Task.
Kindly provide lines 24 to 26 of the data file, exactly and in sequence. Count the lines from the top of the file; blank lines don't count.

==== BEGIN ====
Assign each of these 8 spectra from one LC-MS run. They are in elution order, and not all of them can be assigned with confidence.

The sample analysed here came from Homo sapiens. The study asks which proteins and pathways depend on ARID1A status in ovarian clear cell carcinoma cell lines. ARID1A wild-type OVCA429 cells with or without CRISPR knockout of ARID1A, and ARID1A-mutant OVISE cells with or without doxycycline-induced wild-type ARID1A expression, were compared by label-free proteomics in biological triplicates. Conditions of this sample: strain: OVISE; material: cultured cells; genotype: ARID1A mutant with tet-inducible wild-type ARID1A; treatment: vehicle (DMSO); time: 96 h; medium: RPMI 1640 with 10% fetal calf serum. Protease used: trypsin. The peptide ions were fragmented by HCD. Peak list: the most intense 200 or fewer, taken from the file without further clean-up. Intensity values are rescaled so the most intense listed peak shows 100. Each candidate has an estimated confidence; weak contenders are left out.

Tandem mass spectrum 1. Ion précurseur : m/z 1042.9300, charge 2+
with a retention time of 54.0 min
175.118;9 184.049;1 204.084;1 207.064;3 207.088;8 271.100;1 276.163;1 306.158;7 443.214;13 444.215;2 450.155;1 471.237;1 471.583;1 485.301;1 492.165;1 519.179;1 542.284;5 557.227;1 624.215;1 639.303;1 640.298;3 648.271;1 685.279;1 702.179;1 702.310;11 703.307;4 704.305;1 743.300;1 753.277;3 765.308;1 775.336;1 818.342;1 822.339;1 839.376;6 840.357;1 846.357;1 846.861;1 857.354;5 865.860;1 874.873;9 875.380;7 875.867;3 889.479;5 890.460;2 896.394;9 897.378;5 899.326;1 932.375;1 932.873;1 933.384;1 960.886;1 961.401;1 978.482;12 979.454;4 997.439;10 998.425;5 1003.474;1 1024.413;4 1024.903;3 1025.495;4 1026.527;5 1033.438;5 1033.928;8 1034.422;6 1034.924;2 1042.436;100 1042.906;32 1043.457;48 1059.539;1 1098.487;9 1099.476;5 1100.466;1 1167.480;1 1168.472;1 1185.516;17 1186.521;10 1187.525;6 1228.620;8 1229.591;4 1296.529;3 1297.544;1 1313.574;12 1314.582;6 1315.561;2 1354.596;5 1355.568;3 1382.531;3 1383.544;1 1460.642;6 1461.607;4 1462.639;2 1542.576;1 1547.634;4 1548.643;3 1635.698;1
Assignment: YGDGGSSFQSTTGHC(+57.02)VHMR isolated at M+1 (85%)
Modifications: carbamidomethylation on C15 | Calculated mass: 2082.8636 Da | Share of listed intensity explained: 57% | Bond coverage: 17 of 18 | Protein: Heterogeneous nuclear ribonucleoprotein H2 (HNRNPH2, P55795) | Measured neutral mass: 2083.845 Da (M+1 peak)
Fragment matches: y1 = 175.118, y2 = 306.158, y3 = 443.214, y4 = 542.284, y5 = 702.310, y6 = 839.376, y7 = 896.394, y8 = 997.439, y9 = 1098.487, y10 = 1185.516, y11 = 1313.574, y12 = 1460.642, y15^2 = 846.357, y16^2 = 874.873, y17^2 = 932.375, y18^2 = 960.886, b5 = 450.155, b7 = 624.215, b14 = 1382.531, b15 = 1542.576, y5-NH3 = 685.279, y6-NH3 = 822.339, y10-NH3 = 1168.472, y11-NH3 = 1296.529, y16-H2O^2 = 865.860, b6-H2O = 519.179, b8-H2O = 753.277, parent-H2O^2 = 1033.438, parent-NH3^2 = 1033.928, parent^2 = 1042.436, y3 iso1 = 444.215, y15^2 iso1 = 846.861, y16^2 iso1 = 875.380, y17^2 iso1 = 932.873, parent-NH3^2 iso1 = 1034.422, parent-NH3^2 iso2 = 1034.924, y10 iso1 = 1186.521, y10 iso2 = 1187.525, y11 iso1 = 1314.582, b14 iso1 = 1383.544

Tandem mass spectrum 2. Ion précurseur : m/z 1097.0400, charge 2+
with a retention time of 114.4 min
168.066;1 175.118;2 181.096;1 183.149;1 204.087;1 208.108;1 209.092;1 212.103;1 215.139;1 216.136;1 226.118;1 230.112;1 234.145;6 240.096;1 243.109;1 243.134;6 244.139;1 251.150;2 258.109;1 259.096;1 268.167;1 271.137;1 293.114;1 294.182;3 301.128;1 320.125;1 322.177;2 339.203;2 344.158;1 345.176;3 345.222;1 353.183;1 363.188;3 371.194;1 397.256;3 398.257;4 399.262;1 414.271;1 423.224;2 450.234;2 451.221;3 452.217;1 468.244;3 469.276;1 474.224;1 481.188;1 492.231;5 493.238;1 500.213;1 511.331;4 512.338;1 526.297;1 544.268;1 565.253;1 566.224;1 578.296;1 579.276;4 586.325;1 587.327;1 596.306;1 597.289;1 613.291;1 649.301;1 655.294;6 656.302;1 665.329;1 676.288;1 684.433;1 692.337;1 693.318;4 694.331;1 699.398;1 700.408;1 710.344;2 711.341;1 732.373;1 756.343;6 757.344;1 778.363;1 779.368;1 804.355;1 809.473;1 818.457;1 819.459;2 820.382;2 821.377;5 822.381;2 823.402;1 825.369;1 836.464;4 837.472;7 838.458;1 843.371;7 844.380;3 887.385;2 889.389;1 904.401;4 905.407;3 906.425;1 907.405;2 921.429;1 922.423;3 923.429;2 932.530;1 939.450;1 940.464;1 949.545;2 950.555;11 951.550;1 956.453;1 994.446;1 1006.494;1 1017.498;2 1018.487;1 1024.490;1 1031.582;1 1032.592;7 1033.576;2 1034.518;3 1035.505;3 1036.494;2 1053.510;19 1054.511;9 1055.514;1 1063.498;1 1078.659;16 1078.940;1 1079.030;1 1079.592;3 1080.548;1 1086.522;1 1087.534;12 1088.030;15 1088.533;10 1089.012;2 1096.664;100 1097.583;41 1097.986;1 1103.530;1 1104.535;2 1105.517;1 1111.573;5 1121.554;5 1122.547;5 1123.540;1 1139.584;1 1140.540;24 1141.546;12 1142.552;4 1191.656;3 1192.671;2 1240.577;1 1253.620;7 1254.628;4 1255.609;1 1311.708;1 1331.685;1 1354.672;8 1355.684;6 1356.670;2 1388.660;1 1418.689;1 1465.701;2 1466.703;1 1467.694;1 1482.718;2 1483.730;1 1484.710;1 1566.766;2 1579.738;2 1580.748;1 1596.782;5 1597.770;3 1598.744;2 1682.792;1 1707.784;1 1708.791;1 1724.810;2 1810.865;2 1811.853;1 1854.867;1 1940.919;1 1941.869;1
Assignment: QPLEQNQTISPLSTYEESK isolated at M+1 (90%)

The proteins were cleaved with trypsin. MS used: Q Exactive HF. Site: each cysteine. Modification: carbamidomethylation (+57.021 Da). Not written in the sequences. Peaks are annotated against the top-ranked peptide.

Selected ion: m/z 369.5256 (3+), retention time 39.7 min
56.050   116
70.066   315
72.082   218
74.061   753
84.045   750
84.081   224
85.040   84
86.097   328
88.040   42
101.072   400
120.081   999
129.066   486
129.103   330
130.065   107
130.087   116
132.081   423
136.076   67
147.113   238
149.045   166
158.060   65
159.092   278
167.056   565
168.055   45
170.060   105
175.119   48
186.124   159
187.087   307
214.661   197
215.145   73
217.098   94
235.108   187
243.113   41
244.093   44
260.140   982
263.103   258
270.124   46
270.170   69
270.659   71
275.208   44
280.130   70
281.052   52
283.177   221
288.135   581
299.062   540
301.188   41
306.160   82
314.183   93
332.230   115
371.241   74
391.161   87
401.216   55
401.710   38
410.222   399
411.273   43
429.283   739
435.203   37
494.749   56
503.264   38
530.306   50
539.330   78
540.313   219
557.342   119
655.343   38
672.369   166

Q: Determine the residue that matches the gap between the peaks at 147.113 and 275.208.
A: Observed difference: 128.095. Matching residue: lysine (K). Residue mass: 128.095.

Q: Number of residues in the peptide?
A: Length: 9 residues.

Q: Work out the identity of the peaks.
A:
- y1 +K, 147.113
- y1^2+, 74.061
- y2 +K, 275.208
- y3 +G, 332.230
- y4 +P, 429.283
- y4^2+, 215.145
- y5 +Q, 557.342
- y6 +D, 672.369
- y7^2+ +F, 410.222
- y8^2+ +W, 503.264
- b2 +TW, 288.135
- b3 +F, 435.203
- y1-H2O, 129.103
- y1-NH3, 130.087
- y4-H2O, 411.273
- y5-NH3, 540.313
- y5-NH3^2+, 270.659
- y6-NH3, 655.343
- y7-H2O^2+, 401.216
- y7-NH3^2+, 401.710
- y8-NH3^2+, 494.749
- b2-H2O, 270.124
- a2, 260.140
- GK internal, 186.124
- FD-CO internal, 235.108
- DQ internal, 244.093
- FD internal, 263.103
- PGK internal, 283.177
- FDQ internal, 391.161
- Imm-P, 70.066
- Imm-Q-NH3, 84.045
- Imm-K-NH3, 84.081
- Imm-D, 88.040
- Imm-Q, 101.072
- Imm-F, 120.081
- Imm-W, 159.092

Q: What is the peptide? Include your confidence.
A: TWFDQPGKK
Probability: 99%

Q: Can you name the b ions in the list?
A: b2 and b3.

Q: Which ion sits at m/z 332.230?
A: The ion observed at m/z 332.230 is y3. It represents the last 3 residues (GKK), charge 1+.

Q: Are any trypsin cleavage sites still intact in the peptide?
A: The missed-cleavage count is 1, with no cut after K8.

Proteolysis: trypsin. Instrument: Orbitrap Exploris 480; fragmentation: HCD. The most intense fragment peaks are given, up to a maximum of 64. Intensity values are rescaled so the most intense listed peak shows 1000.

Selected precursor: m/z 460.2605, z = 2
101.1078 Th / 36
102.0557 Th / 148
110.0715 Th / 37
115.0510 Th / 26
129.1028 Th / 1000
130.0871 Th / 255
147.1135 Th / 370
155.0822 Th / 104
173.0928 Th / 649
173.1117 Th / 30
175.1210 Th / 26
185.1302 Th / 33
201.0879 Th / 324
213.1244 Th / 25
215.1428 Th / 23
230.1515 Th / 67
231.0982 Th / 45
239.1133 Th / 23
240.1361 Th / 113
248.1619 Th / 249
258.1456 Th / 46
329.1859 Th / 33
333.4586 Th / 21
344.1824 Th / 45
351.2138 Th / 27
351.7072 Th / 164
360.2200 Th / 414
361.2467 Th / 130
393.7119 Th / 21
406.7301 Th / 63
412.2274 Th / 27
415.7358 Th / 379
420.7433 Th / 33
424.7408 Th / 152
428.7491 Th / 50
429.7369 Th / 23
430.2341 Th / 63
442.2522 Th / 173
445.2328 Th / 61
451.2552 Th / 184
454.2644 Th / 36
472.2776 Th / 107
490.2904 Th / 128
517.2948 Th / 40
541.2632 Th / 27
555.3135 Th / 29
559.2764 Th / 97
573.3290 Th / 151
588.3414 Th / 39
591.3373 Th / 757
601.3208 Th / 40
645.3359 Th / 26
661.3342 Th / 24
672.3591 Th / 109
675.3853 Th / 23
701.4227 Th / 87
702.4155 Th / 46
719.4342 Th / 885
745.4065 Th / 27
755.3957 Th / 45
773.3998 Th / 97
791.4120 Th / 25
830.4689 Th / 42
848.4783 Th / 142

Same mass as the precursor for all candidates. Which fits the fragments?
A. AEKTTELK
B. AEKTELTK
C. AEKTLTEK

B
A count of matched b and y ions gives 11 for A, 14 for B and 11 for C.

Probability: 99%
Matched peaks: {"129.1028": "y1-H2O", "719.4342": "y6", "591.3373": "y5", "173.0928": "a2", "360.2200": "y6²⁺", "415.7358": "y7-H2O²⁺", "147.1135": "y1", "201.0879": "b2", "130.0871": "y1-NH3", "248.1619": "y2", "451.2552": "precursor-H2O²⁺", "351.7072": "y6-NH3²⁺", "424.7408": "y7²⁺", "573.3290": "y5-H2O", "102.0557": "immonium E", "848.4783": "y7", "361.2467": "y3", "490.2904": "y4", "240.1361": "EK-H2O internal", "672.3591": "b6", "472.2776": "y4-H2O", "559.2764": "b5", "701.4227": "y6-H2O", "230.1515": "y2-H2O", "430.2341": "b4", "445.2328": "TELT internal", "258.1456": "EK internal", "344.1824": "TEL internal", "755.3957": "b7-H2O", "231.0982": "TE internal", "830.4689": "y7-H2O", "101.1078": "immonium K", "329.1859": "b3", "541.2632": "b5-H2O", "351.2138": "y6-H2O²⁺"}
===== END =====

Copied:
101.072   400
120.081   999
129.066   486